Crime, Aboriginality and the Decolonisation of Justice


Author: Harry Blagg
Publisher: Hawkins Press
ISBN: 9781876067199
Category: Law
Page: 232
View: 7450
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Electronic format available at digital.federationpress.com.auCrime, Aboriginality and the Decolonisation of Justiceexplores contemporary strategies which might diminish the extraordinary levels of imprisonment and victimisation suffered by Aboriginal people in Australia.The book argues that enhancing Aboriginal ownership and control over justice and justice-related processes is a key factor and focuses on ways this can be achieved. It explores the potential for 'hybrid' initiatives in the complex 'liminal' space between Aboriginal and non-Aboriginal domains, for example Aboriginal community/night patrols, community justice groups, healing centres and Aboriginal courts.Harry Blagg disputes the relevance of the western, urban, criminological paradigm to the Aboriginal domain, and questions the application of both contemporary innovations such as restorative justice and mainstream models of policing.He also refutes allegations that Aboriginal customary laws condone violence against women and children, pointing to the wealth of research to the contrary, and suggests these laws contain considerable potential for renewal and healing.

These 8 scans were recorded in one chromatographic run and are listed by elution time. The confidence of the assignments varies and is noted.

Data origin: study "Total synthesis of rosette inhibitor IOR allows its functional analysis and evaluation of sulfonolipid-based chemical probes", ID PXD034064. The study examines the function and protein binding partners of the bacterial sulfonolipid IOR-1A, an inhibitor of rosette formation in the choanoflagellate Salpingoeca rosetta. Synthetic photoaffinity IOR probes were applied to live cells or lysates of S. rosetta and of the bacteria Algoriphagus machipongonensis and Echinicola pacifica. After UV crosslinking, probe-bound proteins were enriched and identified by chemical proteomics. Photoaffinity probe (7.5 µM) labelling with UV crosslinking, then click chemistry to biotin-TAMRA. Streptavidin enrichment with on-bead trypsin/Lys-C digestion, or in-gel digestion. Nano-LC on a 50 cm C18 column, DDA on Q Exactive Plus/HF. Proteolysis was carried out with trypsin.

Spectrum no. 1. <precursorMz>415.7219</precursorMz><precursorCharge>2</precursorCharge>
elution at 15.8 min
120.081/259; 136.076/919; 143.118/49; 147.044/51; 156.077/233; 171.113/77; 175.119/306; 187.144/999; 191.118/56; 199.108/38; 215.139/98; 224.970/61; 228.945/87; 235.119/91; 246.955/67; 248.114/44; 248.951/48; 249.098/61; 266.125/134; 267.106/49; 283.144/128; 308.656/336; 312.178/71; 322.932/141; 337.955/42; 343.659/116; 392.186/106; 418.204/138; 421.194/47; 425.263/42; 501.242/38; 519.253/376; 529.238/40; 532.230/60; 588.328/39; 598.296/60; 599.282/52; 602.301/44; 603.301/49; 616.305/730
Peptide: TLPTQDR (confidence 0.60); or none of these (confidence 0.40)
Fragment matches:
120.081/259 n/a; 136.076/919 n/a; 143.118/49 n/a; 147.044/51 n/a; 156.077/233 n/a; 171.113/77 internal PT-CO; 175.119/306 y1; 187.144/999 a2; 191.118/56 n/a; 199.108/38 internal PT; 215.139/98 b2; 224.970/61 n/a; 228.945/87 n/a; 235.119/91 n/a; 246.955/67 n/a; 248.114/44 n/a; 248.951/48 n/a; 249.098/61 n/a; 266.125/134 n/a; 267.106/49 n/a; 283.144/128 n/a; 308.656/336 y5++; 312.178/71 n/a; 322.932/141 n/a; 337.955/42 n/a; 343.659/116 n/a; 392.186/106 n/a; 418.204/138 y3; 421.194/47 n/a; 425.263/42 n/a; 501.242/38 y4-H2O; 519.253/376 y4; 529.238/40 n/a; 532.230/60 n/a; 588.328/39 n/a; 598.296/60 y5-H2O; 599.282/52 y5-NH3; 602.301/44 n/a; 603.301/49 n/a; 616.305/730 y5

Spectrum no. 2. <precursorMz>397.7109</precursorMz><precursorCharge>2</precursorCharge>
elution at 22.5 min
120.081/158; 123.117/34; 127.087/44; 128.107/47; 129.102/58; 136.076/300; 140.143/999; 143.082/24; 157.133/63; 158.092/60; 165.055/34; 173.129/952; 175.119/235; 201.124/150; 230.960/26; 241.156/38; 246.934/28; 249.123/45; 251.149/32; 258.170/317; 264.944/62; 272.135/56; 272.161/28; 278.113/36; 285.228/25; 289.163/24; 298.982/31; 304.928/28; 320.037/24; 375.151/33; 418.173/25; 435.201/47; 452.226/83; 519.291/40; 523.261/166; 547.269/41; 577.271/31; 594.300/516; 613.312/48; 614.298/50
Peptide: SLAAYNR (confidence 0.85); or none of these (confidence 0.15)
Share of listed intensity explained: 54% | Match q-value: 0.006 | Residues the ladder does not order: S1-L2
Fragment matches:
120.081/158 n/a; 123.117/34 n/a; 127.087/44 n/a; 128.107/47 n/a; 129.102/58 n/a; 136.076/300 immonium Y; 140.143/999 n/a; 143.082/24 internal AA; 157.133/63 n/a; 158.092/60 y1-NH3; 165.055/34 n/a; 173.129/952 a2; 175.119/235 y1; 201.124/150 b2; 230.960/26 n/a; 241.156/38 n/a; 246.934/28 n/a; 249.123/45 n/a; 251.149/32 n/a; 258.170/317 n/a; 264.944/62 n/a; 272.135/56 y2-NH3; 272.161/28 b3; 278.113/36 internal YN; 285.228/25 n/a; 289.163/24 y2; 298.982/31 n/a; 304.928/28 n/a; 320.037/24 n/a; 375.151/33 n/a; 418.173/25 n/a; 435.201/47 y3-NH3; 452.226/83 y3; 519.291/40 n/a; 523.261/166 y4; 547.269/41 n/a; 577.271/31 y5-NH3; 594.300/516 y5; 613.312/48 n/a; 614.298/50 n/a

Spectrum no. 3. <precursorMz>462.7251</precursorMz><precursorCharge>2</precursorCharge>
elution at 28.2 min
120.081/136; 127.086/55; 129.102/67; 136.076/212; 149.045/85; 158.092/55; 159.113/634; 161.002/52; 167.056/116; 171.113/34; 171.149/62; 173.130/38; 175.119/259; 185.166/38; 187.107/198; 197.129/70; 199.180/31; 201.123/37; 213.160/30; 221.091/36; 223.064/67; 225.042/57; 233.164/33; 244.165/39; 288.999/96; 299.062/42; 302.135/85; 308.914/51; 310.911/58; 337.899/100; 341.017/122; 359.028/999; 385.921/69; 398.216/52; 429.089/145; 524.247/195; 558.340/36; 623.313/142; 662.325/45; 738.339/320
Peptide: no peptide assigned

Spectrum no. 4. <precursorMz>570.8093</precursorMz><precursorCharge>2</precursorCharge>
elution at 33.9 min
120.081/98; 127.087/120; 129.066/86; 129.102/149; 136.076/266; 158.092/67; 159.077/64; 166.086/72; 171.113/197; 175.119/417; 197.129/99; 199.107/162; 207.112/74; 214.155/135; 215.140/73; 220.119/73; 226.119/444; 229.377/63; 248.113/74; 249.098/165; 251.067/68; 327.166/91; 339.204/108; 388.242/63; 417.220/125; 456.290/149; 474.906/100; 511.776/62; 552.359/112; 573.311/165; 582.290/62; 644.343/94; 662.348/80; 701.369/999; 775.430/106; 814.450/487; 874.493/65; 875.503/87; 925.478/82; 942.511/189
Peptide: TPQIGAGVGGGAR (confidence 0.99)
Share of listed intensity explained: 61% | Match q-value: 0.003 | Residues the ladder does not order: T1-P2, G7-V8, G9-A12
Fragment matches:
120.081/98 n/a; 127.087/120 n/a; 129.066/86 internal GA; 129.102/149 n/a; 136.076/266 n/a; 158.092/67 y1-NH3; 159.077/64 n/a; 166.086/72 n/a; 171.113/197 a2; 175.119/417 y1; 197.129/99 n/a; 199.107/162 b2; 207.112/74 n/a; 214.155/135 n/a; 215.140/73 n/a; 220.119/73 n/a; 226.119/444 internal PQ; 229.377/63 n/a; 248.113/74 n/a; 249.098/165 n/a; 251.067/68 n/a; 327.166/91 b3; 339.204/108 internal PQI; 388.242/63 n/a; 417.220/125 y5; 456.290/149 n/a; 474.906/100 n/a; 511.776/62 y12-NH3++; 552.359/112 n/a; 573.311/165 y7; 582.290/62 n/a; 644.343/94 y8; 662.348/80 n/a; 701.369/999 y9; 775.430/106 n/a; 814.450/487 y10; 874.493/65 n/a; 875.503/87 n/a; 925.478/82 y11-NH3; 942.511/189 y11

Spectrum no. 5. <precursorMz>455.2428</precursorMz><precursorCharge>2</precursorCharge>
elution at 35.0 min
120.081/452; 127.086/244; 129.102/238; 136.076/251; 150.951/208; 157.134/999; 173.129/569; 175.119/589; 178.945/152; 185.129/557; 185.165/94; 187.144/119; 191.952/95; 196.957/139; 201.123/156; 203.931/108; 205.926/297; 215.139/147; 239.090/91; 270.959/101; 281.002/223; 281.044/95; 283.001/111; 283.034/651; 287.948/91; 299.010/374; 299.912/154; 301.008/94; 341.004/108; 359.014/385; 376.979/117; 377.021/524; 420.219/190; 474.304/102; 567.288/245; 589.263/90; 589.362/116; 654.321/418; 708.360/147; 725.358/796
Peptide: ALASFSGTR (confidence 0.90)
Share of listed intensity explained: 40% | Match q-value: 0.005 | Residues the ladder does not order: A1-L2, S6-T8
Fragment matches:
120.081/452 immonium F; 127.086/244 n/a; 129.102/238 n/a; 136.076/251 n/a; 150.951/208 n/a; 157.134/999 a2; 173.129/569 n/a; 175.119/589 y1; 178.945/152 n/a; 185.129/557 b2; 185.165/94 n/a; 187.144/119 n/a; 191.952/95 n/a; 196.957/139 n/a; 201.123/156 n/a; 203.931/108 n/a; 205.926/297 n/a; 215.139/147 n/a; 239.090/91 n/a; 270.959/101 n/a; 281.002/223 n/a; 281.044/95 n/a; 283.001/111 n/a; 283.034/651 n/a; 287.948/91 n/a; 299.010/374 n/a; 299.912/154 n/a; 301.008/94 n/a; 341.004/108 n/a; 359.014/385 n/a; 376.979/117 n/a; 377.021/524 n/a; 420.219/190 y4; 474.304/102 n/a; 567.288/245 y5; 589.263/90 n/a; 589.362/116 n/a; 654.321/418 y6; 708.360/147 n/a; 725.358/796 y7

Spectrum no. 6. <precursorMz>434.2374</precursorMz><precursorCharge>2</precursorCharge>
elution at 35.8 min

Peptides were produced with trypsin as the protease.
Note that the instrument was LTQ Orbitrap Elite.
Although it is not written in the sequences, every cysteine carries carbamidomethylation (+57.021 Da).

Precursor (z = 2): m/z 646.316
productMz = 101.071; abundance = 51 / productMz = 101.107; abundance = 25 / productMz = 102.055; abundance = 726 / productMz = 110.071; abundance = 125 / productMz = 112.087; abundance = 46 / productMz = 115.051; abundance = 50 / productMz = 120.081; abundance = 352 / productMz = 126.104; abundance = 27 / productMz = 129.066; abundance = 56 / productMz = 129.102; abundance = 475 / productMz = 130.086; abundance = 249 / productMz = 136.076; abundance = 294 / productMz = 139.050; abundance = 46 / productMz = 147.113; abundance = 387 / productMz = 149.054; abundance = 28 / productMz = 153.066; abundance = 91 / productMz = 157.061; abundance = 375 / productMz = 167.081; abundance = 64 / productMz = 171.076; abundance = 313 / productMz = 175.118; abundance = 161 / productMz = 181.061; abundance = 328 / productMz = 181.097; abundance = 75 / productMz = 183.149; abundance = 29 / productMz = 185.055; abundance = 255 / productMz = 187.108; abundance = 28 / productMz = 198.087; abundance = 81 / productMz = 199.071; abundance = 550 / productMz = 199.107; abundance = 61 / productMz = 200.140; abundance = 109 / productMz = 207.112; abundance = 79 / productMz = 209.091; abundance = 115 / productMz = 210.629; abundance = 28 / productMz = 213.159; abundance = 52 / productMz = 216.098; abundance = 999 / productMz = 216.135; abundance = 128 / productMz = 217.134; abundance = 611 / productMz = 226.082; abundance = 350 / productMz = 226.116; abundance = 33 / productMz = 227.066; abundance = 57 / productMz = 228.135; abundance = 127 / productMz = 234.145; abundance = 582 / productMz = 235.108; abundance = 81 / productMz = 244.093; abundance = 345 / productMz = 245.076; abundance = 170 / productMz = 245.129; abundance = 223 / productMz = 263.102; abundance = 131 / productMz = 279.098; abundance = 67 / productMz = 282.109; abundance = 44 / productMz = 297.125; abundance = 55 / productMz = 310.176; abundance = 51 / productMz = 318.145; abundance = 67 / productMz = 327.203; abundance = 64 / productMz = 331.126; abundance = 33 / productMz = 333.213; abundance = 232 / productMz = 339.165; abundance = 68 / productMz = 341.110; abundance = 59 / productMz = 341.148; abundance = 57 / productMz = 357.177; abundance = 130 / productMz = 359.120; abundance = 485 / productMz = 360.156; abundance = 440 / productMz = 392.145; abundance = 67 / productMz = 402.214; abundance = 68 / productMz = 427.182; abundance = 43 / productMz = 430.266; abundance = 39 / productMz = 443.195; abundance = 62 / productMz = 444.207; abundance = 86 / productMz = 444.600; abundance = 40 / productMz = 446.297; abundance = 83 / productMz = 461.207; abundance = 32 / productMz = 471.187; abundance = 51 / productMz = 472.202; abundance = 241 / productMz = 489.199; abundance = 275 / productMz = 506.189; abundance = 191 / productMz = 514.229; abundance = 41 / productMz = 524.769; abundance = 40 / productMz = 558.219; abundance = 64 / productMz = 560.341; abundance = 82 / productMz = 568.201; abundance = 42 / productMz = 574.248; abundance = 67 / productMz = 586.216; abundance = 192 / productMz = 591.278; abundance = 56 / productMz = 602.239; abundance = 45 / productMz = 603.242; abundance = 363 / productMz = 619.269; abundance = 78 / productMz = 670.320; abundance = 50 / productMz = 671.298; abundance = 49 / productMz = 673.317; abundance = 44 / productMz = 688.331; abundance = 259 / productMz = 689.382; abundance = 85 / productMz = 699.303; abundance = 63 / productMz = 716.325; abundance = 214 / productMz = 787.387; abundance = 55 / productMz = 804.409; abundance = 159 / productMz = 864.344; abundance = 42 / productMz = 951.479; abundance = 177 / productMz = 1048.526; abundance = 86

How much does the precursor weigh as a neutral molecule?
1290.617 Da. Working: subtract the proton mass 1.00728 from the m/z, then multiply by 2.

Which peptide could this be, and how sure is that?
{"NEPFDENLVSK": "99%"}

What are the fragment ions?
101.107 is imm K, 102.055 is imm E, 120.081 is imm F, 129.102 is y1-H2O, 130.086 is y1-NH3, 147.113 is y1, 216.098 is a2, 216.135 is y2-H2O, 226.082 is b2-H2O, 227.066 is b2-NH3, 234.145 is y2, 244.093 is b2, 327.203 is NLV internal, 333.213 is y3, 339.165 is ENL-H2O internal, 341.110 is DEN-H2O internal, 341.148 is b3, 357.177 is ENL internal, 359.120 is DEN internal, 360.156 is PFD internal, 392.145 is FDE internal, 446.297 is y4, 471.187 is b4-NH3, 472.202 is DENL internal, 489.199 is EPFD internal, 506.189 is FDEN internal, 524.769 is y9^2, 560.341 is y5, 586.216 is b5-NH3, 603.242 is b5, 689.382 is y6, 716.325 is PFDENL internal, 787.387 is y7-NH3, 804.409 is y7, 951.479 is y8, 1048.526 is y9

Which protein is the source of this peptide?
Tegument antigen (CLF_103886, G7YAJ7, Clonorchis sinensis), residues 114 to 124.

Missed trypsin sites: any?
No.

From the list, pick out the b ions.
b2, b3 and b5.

British Culture and the End of Empire


Author: Stuart Ward
Publisher: Manchester University Press
ISBN: 9780719060489
Category: History
Page: 241
View: 3958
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The essays in this volume reflect on the fall of the British Empire, and its resonance in British popular culture. The demise of the Empire during the three decades following WWII transformed Britain's relationships with the wider world, and within Britain itself. The contributors argue that the social and cultural impact of decolinization had as significant an effect on the imperial centre as on the colonial periphery.

Decolonizing Intervention

International Statebuilding in Mozambique
Author: Meera Sabaratnam
Publisher: N.A
ISBN: 9781783482740
Category:
Page: 176
View: 3860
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Explores the experiences of intervention in Mozambique to examine the efficacy of colonial approaches to post-crisis statebuilding.